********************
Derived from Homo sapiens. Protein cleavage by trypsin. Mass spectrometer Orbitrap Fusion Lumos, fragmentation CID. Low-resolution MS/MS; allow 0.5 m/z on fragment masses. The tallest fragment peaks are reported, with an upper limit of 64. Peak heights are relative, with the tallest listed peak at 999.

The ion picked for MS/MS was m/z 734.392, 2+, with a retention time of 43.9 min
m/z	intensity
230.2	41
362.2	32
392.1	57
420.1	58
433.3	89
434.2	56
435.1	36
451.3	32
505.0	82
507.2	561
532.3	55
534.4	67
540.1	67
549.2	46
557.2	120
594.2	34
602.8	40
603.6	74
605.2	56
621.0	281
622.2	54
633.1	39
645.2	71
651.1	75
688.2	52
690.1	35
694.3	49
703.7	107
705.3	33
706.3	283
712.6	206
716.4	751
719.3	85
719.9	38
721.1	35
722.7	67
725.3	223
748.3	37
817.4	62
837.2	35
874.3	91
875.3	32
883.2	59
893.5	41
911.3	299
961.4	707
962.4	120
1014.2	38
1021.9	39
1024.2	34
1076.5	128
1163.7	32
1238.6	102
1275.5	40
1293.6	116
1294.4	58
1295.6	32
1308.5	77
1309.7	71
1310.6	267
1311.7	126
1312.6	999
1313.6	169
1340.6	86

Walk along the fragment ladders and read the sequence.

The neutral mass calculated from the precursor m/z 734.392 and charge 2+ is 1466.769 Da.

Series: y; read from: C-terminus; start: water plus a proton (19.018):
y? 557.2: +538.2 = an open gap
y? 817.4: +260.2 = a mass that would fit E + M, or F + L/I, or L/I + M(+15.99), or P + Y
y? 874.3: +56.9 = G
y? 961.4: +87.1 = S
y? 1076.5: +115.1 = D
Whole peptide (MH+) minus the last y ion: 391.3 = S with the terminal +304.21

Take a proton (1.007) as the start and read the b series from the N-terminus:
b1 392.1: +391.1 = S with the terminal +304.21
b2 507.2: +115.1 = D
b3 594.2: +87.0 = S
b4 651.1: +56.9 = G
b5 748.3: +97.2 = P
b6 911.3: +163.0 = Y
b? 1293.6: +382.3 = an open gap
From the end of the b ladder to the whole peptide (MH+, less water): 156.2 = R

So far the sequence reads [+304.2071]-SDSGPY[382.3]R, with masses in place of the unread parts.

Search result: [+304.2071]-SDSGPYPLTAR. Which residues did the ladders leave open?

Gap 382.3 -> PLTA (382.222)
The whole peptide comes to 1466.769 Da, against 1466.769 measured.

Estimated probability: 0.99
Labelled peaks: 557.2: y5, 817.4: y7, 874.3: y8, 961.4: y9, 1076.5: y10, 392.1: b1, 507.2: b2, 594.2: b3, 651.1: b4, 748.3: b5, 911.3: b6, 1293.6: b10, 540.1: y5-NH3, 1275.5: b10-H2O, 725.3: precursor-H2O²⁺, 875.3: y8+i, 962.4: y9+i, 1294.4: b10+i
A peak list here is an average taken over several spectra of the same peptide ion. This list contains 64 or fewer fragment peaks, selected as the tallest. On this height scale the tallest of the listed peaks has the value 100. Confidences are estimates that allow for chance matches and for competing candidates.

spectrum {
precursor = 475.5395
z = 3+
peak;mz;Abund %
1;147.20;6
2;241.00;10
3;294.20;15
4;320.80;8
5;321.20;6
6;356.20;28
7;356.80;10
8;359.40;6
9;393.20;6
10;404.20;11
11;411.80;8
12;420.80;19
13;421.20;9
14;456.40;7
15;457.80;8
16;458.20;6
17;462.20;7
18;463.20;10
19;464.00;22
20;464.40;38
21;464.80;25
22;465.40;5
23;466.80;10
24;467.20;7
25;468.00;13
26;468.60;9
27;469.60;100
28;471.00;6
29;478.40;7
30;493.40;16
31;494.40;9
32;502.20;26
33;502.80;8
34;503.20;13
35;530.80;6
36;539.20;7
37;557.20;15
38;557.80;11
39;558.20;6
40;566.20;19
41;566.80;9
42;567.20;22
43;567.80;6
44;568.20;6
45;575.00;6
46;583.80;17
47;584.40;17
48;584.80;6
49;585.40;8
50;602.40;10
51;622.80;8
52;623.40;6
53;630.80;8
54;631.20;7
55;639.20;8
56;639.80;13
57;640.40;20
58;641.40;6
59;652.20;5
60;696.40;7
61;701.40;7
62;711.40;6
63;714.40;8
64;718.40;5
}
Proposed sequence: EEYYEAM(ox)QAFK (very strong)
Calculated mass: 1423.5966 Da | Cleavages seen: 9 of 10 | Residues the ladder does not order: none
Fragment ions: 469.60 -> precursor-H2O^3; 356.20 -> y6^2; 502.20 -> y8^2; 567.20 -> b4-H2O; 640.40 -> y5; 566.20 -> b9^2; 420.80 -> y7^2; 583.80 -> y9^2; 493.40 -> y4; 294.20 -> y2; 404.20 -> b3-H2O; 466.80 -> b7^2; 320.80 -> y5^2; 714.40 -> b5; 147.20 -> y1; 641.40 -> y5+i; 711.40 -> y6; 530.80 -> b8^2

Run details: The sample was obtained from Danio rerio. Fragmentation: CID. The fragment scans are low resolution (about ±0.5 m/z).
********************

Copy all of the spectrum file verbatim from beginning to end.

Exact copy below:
Derived from Homo sapiens. Protein cleavage by trypsin. Mass spectrometer Orbitrap Fusion Lumos, fragmentation CID. Low-resolution MS/MS; allow 0.5 m/z on fragment masses. The tallest fragment peaks are reported, with an upper limit of 64. Peak heights are relative, with the tallest listed peak at 999.

The ion picked for MS/MS was m/z 734.392, 2+, with a retention time of 43.9 min
m/z	intensity
230.2	41
362.2	32
392.1	57
420.1	58
433.3	89
434.2	56
435.1	36
451.3	32
505.0	82
507.2	561
532.3	55
534.4	67
540.1	67
549.2	46
557.2	120
594.2	34
602.8	40
603.6	74
605.2	56
621.0	281
622.2	54
633.1	39
645.2	71
651.1	75
688.2	52
690.1	35
694.3	49
703.7	107
705.3	33
706.3	283
712.6	206
716.4	751
719.3	85
719.9	38
721.1	35
722.7	67
725.3	223
748.3	37
817.4	62
837.2	35
874.3	91
875.3	32
883.2	59
893.5	41
911.3	299
961.4	707
962.4	120
1014.2	38
1021.9	39
1024.2	34
1076.5	128
1163.7	32
1238.6	102
1275.5	40
1293.6	116
1294.4	58
1295.6	32
1308.5	77
1309.7	71
1310.6	267
1311.7	126
1312.6	999
1313.6	169
1340.6	86

Walk along the fragment ladders and read the sequence.

The neutral mass calculated from the precursor m/z 734.392 and charge 2+ is 1466.769 Da.

Series: y; read from: C-terminus; start: water plus a proton (19.018):
y? 557.2: +538.2 = an open gap
y? 817.4: +260.2 = a mass that would fit E + M, or F + L/I, or L/I + M(+15.99), or P + Y
y? 874.3: +56.9 = G
y? 961.4: +87.1 = S
y? 1076.5: +115.1 = D
Whole peptide (MH+) minus the last y ion: 391.3 = S with the terminal +304.21

Take a proton (1.007) as the start and read the b series from the N-terminus:
b1 392.1: +391.1 = S with the terminal +304.21
b2 507.2: +115.1 = D
b3 594.2: +87.0 = S
b4 651.1: +56.9 = G
b5 748.3: +97.2 = P
b6 911.3: +163.0 = Y
b? 1293.6: +382.3 = an open gap
From the end of the b ladder to the whole peptide (MH+, less water): 156.2 = R

So far the sequence reads [+304.2071]-SDSGPY[382.3]R, with masses in place of the unread parts.

Search result: [+304.2071]-SDSGPYPLTAR. Which residues did the ladders leave open?

Gap 382.3 -> PLTA (382.222)
The whole peptide comes to 1466.769 Da, against 1466.769 measured.

Estimated probability: 0.99
Labelled peaks: 557.2: y5, 817.4: y7, 874.3: y8, 961.4: y9, 1076.5: y10, 392.1: b1, 507.2: b2, 594.2: b3, 651.1: b4, 748.3: b5, 911.3: b6, 1293.6: b10, 540.1: y5-NH3, 1275.5: b10-H2O, 725.3: precursor-H2O²⁺, 875.3: y8+i, 962.4: y9+i, 1294.4: b10+i
A peak list here is an average taken over several spectra of the same peptide ion. This list contains 64 or fewer fragment peaks, selected as the tallest. On this height scale the tallest of the listed peaks has the value 100. Confidences are estimates that allow for chance matches and for competing candidates.

spectrum {
precursor = 475.5395
z = 3+
peak;mz;Abund %
1;147.20;6
2;241.00;10
3;294.20;15
4;320.80;8
5;321.20;6
6;356.20;28
7;356.80;10
8;359.40;6
9;393.20;6
10;404.20;11
11;411.80;8
12;420.80;19
13;421.20;9
14;456.40;7
15;457.80;8
16;458.20;6
17;462.20;7
18;463.20;10
19;464.00;22
20;464.40;38
21;464.80;25
22;465.40;5
23;466.80;10
24;467.20;7
25;468.00;13
26;468.60;9
27;469.60;100
28;471.00;6
29;478.40;7
30;493.40;16
31;494.40;9
32;502.20;26
33;502.80;8
34;503.20;13
35;530.80;6
36;539.20;7
37;557.20;15
38;557.80;11
39;558.20;6
40;566.20;19
41;566.80;9
42;567.20;22
43;567.80;6
44;568.20;6
45;575.00;6
46;583.80;17
47;584.40;17
48;584.80;6
49;585.40;8
50;602.40;10
51;622.80;8
52;623.40;6
53;630.80;8
54;631.20;7
55;639.20;8
56;639.80;13
57;640.40;20
58;641.40;6
59;652.20;5
60;696.40;7
61;701.40;7
62;711.40;6
63;714.40;8
64;718.40;5
}
Proposed sequence: EEYYEAM(ox)QAFK (very strong)
Calculated mass: 1423.5966 Da | Cleavages seen: 9 of 10 | Residues the ladder does not order: none
Fragment ions: 469.60 -> precursor-H2O^3; 356.20 -> y6^2; 502.20 -> y8^2; 567.20 -> b4-H2O; 640.40 -> y5; 566.20 -> b9^2; 420.80 -> y7^2; 583.80 -> y9^2; 493.40 -> y4; 294.20 -> y2; 404.20 -> b3-H2O; 466.80 -> b7^2; 320.80 -> y5^2; 714.40 -> b5; 147.20 -> y1; 641.40 -> y5+i; 711.40 -> y6; 530.80 -> b8^2

Run details: The sample was obtained from Danio rerio. Fragmentation: CID. The fragment scans are low resolution (about ±0.5 m/z).